P.S. While I didn’t quote from it, The Verge review is great. But mainly I’m wondering…where are the reviews from the fashion world? I assume Vogue and other such magazines and media outlets received Apple Watches for review and their embargoes lifted as well, but after searching for a bit, I couldn’t find any actual reviews. And only a single major review by a woman, Lauren Goode’s at Re/code. If you run across any, let me know?
Update: Joanna Stern wrote a review for the WSJ with an emphasis on the fashion aspect. (via @trickartt)
Update: Executive editor Nicole Phelps wrote a review for style.com. (thx, louis-olivier)
From product designer Greg Koenig, a fantastic display of Kremlinology on how he thinks Apple makes the Apple Watch, based on the available evidence (production videos, patents, product specs).
In the above shot, blanks are placed in an immersion ultrasonic tester. What Apple is looking for is the presence of voids or density variances within the structure of the blank that, under stress, could lead to part failure or surface defects as material is removed in further machining processes. This level of inspection is, to put it mildly, fastidious beyond where most other companies would go (save Rolex). Immersion ultrasonic inspection is typically reserved for highly stressed medical implants and rotating components inside of aircraft engines; not only does this step take time, it also is typically performed by custom built machines of tremendous expense.
If you don’t have the time or energy to read through the whole thing, at least skip to the final two paragraphs about manufacturing as ritual.
Also, Koenig’s Twitter stream is full of interesting nuggets about Apple. Here are a few that caught my attention:
For their new ad campaign, Apple gathered some photos that people had taken with their iPhones and are featuring them on their website and on billboards. Here are a few I found particularly engaging.
I’ve said it before and it’s just getting more obvious: the iPhone is the best camera in the world.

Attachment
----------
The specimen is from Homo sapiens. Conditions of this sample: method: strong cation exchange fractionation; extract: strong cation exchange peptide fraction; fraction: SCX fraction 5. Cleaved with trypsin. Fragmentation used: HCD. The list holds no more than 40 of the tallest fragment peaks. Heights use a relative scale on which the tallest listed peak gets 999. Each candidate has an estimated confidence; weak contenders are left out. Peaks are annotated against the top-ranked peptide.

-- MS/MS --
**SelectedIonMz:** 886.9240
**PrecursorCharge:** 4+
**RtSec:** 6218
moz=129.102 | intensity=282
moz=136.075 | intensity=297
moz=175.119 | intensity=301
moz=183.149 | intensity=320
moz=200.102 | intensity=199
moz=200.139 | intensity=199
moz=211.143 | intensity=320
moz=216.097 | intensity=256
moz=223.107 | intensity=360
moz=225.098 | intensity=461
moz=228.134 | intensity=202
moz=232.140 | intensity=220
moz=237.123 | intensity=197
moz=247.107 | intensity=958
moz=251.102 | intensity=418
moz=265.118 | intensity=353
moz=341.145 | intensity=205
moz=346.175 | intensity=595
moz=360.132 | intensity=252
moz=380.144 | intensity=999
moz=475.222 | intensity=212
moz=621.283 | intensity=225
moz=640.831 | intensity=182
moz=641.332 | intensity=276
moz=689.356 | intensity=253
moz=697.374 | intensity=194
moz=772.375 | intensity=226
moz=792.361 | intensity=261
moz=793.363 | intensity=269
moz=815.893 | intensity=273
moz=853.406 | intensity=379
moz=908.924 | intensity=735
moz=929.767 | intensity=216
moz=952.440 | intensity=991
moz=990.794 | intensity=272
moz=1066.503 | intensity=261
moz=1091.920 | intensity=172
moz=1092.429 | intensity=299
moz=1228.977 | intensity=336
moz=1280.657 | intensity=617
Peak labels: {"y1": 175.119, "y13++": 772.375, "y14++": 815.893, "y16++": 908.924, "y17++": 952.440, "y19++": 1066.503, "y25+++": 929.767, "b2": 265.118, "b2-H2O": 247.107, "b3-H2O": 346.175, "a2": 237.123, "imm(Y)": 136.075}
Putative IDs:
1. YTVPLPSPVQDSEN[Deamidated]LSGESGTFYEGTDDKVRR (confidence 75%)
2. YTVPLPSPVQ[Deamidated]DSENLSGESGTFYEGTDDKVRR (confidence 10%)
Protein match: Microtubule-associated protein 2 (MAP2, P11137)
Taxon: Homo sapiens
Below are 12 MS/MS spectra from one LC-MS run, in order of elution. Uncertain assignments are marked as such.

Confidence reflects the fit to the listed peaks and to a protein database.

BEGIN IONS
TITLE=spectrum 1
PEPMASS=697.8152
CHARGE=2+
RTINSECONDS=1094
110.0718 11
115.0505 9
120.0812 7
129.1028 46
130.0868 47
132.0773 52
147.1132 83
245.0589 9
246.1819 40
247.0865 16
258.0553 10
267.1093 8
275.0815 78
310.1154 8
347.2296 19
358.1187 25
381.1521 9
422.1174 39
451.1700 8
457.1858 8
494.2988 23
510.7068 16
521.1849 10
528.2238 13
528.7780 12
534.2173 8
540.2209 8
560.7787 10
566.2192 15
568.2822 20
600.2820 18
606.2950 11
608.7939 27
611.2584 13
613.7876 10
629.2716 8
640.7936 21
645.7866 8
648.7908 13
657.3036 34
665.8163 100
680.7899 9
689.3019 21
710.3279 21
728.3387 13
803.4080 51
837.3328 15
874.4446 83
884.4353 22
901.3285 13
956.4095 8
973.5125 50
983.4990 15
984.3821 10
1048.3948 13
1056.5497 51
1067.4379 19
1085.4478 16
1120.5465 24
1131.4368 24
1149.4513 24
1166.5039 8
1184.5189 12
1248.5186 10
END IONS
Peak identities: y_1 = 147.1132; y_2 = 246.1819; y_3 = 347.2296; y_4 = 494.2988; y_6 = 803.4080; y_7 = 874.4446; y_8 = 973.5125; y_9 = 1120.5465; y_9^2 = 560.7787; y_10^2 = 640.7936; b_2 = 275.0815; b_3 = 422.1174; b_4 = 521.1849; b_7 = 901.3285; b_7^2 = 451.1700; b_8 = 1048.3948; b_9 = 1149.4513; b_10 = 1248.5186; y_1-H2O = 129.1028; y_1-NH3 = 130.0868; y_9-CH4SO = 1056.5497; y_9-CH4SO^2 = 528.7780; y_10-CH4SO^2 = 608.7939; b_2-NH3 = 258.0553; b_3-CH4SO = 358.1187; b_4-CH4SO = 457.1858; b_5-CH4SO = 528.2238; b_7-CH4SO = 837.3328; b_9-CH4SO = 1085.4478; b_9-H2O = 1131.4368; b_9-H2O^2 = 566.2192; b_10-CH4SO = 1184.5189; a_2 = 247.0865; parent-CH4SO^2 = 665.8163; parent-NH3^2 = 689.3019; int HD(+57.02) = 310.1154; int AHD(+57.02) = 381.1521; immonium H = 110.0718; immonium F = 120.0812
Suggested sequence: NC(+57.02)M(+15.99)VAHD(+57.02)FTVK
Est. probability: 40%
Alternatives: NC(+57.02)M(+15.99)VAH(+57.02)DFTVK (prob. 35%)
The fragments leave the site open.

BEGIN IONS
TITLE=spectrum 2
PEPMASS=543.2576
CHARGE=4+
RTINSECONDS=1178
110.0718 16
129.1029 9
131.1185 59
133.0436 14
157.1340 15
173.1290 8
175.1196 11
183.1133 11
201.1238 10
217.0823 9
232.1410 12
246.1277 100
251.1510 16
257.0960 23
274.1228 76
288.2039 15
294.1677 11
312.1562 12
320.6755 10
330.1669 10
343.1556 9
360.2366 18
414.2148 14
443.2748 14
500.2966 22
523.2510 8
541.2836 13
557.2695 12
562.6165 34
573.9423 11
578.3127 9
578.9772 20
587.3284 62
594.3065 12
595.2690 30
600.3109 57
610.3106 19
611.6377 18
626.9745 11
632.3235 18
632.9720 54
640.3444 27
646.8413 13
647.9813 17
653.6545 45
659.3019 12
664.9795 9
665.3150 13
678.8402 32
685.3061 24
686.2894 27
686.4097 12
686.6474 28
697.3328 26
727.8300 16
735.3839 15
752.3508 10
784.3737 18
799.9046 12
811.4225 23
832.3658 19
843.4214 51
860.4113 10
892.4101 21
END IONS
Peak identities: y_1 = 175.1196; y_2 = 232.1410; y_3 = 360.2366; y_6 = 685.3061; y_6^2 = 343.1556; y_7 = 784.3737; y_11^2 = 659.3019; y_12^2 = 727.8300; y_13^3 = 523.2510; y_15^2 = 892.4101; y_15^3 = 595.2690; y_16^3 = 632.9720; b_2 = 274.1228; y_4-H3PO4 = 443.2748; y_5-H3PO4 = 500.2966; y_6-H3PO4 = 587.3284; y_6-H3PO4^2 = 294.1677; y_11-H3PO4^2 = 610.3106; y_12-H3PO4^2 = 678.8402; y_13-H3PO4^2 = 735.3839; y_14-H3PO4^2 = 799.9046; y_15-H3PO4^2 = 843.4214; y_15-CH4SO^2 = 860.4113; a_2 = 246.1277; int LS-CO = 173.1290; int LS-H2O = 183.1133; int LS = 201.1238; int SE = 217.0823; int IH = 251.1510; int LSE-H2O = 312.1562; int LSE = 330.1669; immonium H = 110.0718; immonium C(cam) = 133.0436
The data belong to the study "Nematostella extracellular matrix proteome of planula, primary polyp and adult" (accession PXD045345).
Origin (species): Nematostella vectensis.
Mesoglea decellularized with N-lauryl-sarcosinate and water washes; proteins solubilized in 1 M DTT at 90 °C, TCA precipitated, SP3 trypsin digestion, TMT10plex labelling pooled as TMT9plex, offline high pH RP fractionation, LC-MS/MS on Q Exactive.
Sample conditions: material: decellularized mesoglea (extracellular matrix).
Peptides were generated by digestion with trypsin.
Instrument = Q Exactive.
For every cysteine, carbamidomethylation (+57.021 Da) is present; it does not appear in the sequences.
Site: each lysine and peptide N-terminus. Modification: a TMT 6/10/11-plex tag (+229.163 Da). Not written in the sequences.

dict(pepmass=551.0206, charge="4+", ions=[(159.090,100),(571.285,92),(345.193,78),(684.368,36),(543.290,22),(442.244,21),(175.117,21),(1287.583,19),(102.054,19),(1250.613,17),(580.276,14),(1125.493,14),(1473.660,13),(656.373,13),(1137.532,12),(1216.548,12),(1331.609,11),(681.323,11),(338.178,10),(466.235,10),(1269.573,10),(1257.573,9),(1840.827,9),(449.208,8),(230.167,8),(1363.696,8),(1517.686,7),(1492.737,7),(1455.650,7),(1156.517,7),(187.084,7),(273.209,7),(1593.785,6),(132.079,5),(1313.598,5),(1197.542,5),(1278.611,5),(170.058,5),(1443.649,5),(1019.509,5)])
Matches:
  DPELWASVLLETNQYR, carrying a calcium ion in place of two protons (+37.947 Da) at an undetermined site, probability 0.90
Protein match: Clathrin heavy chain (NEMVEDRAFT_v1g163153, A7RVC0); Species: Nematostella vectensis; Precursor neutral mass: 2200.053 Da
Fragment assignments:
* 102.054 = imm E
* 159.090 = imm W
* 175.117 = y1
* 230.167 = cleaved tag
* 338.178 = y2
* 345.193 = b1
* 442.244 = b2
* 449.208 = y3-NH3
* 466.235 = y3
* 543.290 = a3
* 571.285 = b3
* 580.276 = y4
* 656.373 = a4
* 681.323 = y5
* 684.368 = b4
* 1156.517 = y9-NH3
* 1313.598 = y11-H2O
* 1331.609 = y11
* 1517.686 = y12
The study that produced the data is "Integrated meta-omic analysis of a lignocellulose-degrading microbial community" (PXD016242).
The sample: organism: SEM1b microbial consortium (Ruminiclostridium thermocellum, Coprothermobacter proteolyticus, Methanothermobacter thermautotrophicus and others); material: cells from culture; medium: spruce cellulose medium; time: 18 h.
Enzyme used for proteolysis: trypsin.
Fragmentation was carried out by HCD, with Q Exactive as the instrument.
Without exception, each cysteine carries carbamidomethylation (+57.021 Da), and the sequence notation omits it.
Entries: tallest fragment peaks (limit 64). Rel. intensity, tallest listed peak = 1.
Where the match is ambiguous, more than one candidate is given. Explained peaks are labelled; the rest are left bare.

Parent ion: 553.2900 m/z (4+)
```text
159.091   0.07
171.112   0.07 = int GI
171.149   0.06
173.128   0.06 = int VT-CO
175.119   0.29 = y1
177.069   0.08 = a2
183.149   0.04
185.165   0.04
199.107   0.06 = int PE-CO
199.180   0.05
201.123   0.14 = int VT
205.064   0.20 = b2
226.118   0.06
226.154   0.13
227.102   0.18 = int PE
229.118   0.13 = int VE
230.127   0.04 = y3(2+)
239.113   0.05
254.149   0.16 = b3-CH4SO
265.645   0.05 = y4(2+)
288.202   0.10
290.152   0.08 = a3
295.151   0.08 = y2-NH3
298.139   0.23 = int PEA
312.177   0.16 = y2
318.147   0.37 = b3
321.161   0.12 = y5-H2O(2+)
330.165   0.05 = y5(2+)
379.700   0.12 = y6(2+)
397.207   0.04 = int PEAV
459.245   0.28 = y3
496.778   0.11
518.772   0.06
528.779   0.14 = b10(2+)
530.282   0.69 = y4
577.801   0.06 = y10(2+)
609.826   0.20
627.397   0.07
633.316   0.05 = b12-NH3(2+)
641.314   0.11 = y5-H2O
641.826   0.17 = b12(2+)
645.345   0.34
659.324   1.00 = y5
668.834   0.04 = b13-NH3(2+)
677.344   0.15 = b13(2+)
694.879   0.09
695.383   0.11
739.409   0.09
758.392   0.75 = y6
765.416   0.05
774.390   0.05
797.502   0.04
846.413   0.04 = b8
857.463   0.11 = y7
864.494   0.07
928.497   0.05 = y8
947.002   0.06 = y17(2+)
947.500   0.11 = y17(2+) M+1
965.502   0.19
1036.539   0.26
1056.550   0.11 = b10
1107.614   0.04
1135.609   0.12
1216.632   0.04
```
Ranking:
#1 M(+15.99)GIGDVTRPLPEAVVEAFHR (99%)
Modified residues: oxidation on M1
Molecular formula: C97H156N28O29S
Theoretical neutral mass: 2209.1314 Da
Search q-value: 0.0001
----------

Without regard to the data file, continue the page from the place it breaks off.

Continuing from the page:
Update: Apple has added a section for films shot on iPhone 6.
A new biography of Steve Jobs is coming out in March, written by Brent Schlender and Rick Tetzeli, a pair of technology journalists who have covered Jobs and the personal computer revolution for decades. John Gruber has read it and calls it “remarkable”.
It is, in short, the book about Steve Jobs that the world deserves. You might wonder how such a book could be written without Jobs’s participation, but effectively, he did participate. Schlender, in his work as a reporter for The Wall Street Journal and Fortune, interviewed Jobs extensively numerous times spanning 25 years. Remember the 1991 joint interview with Jobs and Bill Gates? That was Schlender. As the book makes clear, Jobs and Schlender had a very personal relationship.
The book is smart, accurate, informative, insightful, and at times, utterly heartbreaking. Schlender and Tetzeli paint a vivid picture of Jobs the man, and also clearly understand the industry in which he worked. They also got an astonishing amount of cooperation from the people who knew Jobs best: colleagues past and present from Apple and Pixar — particularly Tim Cook — and his widow, Laurene Powell Jobs.
Update: A glitch in Amazon’s Look Inside the Book feature gave Luke Dormehl a sneak peek at some of the book’s details, including that Tim Cook offered Jobs a part of his liver and Jobs talked about buying Yahoo.
Another interesting tidbit: Steve Jobs and Disney boss Bob Iger talked about buying Yahoo! together at one point, a move that would have given Apple an “in” in the search business.
While the question of Apple buying Yahoo! has been raised plenty of times over the years, this is the first time there’s been a serious suggestion that Jobs considered such an acquisition.
Buying Yahoo! would have given Apple access to a host of patents, web services and other tools in a fiercely competitive sector. Yahoo! would have been an interesting fit for Apple (which is probably why it didn’t happen), but it’s fascinating to consider what might have been.
Update: Excerpts of the book are starting appear. Fast Company has a Tim Cook-related excerpt as well as an interview with Cook conducted by Schlender and Tetzeli.
One afternoon, Cook left [Jobs’] house feeling so upset that he had his own blood tested. He found out that he, like Steve, had a rare blood type, and guessed that it might be the same. He started doing research, and learned that it is possible to transfer a portion of a living person’s liver to someone in need of a transplant. About 6,000 living-donor transplants are performed every year in the United States, and the rate of success for both donor and recipient is high. The liver is a regenerative organ. The portion transplanted into the recipient will grow to a functional size, and the portion of the liver that the donor gives up will also grow back.